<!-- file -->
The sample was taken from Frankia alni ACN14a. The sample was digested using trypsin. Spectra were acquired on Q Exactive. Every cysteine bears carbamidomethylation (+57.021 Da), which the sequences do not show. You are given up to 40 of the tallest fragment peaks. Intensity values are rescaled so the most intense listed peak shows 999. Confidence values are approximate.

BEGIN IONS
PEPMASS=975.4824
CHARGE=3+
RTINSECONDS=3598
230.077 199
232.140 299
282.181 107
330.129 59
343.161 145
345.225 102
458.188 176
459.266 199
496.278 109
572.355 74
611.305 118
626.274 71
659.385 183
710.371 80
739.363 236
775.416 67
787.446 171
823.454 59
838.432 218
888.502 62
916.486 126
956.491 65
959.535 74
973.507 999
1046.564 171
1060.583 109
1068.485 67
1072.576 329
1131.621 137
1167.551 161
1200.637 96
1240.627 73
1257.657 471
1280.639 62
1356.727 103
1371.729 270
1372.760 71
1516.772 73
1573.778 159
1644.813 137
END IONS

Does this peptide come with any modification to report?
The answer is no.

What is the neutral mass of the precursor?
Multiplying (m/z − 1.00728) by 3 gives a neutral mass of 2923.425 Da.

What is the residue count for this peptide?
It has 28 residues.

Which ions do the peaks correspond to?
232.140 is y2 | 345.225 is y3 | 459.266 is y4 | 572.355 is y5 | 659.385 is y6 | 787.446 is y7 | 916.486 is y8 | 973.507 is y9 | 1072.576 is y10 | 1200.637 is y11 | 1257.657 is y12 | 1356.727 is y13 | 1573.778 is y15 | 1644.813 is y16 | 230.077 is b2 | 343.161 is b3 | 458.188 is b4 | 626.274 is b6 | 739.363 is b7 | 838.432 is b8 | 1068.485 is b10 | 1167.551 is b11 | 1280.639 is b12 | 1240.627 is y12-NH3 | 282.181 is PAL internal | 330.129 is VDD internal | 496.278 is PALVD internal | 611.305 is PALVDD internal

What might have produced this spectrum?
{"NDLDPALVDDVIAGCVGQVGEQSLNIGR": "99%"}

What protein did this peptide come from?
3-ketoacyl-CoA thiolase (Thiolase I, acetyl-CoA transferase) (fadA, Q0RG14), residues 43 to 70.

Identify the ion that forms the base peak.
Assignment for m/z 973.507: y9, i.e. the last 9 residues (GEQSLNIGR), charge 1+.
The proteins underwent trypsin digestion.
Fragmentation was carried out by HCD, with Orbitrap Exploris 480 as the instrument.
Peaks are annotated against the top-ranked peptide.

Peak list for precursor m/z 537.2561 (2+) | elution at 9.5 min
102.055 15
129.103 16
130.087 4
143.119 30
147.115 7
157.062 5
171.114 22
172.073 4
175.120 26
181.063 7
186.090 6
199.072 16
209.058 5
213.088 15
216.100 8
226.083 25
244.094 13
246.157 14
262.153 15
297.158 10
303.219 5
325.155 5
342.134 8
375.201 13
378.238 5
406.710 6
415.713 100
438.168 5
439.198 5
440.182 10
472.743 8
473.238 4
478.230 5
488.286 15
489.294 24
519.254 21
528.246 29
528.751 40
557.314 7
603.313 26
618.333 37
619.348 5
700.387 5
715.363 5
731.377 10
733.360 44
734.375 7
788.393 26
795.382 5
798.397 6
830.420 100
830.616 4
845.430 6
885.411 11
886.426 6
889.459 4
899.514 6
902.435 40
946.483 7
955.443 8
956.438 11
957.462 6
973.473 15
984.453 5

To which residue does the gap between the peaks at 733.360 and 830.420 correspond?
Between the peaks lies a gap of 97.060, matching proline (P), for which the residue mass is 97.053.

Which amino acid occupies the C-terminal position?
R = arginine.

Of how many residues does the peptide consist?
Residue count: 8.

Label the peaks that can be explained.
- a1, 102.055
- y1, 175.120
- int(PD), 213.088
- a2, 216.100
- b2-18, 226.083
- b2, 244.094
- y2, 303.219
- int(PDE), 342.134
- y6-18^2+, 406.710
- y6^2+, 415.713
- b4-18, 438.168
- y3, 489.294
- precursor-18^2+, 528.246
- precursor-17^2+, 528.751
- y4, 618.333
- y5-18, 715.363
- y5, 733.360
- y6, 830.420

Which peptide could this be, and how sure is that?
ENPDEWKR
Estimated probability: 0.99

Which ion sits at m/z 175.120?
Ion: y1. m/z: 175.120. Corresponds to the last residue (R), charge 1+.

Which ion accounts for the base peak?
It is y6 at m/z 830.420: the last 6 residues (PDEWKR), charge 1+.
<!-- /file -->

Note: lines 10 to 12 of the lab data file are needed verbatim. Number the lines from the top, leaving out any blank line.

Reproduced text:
343.161 145
345.225 102
458.188 176